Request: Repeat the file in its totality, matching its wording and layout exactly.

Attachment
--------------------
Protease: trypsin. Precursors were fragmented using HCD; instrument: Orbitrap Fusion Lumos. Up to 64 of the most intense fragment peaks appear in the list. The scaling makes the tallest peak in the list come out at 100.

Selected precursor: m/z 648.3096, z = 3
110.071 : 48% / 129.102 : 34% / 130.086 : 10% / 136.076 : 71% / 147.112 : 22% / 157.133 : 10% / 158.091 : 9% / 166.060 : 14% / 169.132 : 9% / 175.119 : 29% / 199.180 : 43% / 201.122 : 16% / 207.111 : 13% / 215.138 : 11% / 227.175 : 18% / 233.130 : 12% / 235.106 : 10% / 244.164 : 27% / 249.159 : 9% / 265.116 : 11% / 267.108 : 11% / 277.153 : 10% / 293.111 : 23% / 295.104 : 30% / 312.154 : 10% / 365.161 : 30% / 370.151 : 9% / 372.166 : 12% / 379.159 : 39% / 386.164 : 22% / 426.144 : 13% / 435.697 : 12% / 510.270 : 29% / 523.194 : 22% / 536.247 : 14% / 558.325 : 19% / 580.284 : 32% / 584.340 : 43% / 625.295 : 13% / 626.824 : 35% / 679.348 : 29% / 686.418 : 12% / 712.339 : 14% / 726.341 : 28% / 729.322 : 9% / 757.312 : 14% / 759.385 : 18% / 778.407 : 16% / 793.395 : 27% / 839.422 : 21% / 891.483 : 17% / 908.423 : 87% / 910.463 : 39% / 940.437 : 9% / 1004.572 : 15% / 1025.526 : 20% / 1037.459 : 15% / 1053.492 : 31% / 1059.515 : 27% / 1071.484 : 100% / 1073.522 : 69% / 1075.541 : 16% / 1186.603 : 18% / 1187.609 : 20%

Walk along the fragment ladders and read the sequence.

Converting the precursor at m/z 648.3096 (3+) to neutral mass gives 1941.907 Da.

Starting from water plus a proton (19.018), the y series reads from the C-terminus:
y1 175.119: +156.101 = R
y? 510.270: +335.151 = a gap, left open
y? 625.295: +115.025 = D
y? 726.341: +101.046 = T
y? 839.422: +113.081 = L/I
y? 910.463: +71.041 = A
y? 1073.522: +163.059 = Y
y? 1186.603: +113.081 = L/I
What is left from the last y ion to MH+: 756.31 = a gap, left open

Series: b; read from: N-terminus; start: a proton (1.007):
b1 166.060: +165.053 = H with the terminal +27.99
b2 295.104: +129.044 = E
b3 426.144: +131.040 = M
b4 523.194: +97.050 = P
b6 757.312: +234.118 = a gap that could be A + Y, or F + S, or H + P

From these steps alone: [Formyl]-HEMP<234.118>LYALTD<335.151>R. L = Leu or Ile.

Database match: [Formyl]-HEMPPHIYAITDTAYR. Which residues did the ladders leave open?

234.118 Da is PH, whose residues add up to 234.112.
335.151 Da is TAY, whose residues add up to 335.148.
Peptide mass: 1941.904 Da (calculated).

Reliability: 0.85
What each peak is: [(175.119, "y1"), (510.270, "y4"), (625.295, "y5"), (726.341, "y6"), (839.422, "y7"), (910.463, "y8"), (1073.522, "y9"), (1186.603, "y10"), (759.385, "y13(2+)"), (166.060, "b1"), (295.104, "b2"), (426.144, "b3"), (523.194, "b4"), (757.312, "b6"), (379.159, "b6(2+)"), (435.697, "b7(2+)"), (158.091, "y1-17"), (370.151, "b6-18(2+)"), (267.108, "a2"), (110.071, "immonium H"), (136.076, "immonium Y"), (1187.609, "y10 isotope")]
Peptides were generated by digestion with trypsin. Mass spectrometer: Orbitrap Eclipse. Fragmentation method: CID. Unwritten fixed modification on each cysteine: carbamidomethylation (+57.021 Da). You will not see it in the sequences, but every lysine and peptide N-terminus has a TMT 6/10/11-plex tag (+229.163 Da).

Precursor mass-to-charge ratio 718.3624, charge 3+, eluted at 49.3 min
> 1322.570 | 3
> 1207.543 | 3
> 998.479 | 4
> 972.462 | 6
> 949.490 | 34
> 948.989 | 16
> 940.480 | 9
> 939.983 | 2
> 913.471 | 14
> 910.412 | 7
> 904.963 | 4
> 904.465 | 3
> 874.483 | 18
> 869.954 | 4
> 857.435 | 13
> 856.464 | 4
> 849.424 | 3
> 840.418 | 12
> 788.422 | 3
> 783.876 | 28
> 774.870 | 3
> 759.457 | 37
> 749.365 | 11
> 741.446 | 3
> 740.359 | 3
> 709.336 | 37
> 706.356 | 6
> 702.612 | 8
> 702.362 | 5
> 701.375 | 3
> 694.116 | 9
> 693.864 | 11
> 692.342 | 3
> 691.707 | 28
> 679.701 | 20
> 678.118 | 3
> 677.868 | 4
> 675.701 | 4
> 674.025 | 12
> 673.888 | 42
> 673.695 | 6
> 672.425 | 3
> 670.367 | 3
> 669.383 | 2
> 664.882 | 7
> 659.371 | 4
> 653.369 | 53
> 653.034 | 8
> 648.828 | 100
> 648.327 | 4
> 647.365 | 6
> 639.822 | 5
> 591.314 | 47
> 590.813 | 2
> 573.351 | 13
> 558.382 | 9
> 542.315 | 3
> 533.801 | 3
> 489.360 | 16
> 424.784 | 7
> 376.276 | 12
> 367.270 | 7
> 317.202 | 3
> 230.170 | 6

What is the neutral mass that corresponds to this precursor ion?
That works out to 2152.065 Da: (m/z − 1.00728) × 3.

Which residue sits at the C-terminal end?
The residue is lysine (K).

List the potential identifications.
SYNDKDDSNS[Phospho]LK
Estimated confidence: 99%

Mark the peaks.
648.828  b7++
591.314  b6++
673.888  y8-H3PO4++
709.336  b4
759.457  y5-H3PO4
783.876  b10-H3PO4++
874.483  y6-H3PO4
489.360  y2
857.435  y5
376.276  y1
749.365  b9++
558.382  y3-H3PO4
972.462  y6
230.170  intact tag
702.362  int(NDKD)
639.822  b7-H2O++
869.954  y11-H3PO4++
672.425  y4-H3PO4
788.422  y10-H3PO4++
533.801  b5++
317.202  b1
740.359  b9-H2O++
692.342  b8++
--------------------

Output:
Protease: trypsin. Precursors were fragmented using HCD; instrument: Orbitrap Fusion Lumos. Up to 64 of the most intense fragment peaks appear in the list. The scaling makes the tallest peak in the list come out at 100.

Selected precursor: m/z 648.3096, z = 3
110.071 : 48% / 129.102 : 34% / 130.086 : 10% / 136.076 : 71% / 147.112 : 22% / 157.133 : 10% / 158.091 : 9% / 166.060 : 14% / 169.132 : 9% / 175.119 : 29% / 199.180 : 43% / 201.122 : 16% / 207.111 : 13% / 215.138 : 11% / 227.175 : 18% / 233.130 : 12% / 235.106 : 10% / 244.164 : 27% / 249.159 : 9% / 265.116 : 11% / 267.108 : 11% / 277.153 : 10% / 293.111 : 23% / 295.104 : 30% / 312.154 : 10% / 365.161 : 30% / 370.151 : 9% / 372.166 : 12% / 379.159 : 39% / 386.164 : 22% / 426.144 : 13% / 435.697 : 12% / 510.270 : 29% / 523.194 : 22% / 536.247 : 14% / 558.325 : 19% / 580.284 : 32% / 584.340 : 43% / 625.295 : 13% / 626.824 : 35% / 679.348 : 29% / 686.418 : 12% / 712.339 : 14% / 726.341 : 28% / 729.322 : 9% / 757.312 : 14% / 759.385 : 18% / 778.407 : 16% / 793.395 : 27% / 839.422 : 21% / 891.483 : 17% / 908.423 : 87% / 910.463 : 39% / 940.437 : 9% / 1004.572 : 15% / 1025.526 : 20% / 1037.459 : 15% / 1053.492 : 31% / 1059.515 : 27% / 1071.484 : 100% / 1073.522 : 69% / 1075.541 : 16% / 1186.603 : 18% / 1187.609 : 20%

Walk along the fragment ladders and read the sequence.

Converting the precursor at m/z 648.3096 (3+) to neutral mass gives 1941.907 Da.

Starting from water plus a proton (19.018), the y series reads from the C-terminus:
y1 175.119: +156.101 = R
y? 510.270: +335.151 = a gap, left open
y? 625.295: +115.025 = D
y? 726.341: +101.046 = T
y? 839.422: +113.081 = L/I
y? 910.463: +71.041 = A
y? 1073.522: +163.059 = Y
y? 1186.603: +113.081 = L/I
What is left from the last y ion to MH+: 756.31 = a gap, left open

Series: b; read from: N-terminus; start: a proton (1.007):
b1 166.060: +165.053 = H with the terminal +27.99
b2 295.104: +129.044 = E
b3 426.144: +131.040 = M
b4 523.194: +97.050 = P
b6 757.312: +234.118 = a gap that could be A + Y, or F + S, or H + P

From these steps alone: [Formyl]-HEMP<234.118>LYALTD<335.151>R. L = Leu or Ile.

Database match: [Formyl]-HEMPPHIYAITDTAYR. Which residues did the ladders leave open?

234.118 Da is PH, whose residues add up to 234.112.
335.151 Da is TAY, whose residues add up to 335.148.
Peptide mass: 1941.904 Da (calculated).

Reliability: 0.85
What each peak is: [(175.119, "y1"), (510.270, "y4"), (625.295, "y5"), (726.341, "y6"), (839.422, "y7"), (910.463, "y8"), (1073.522, "y9"), (1186.603, "y10"), (759.385, "y13(2+)"), (166.060, "b1"), (295.104, "b2"), (426.144, "b3"), (523.194, "b4"), (757.312, "b6"), (379.159, "b6(2+)"), (435.697, "b7(2+)"), (158.091, "y1-17"), (370.151, "b6-18(2+)"), (267.108, "a2"), (110.071, "immonium H"), (136.076, "immonium Y"), (1187.609, "y10 isotope")]
Peptides were generated by digestion with trypsin. Mass spectrometer: Orbitrap Eclipse. Fragmentation method: CID. Unwritten fixed modification on each cysteine: carbamidomethylation (+57.021 Da). You will not see it in the sequences, but every lysine and peptide N-terminus has a TMT 6/10/11-plex tag (+229.163 Da).

Precursor mass-to-charge ratio 718.3624, charge 3+, eluted at 49.3 min
> 1322.570 | 3
> 1207.543 | 3
> 998.479 | 4
> 972.462 | 6
> 949.490 | 34
> 948.989 | 16
> 940.480 | 9
> 939.983 | 2
> 913.471 | 14
> 910.412 | 7
> 904.963 | 4
> 904.465 | 3
> 874.483 | 18
> 869.954 | 4
> 857.435 | 13
> 856.464 | 4
> 849.424 | 3
> 840.418 | 12
> 788.422 | 3
> 783.876 | 28
> 774.870 | 3
> 759.457 | 37
> 749.365 | 11
> 741.446 | 3
> 740.359 | 3
> 709.336 | 37
> 706.356 | 6
> 702.612 | 8
> 702.362 | 5
> 701.375 | 3
> 694.116 | 9
> 693.864 | 11
> 692.342 | 3
> 691.707 | 28
> 679.701 | 20
> 678.118 | 3
> 677.868 | 4
> 675.701 | 4
> 674.025 | 12
> 673.888 | 42
> 673.695 | 6
> 672.425 | 3
> 670.367 | 3
> 669.383 | 2
> 664.882 | 7
> 659.371 | 4
> 653.369 | 53
> 653.034 | 8
> 648.828 | 100
> 648.327 | 4
> 647.365 | 6
> 639.822 | 5
> 591.314 | 47
> 590.813 | 2
> 573.351 | 13
> 558.382 | 9
> 542.315 | 3
> 533.801 | 3
> 489.360 | 16
> 424.784 | 7
> 376.276 | 12
> 367.270 | 7
> 317.202 | 3
> 230.170 | 6

What is the neutral mass that corresponds to this precursor ion?
That works out to 2152.065 Da: (m/z − 1.00728) × 3.

Which residue sits at the C-terminal end?
The residue is lysine (K).

List the potential identifications.
SYNDKDDSNS[Phospho]LK
Estimated confidence: 99%

Mark the peaks.
648.828  b7++
591.314  b6++
673.888  y8-H3PO4++
709.336  b4
759.457  y5-H3PO4
783.876  b10-H3PO4++
874.483  y6-H3PO4
489.360  y2
857.435  y5
376.276  y1
749.365  b9++
558.382  y3-H3PO4
972.462  y6
230.170  intact tag
702.362  int(NDKD)
639.822  b7-H2O++
869.954  y11-H3PO4++
672.425  y4-H3PO4
788.422  y10-H3PO4++
533.801  b5++
317.202  b1
740.359  b9-H2O++
692.342  b8++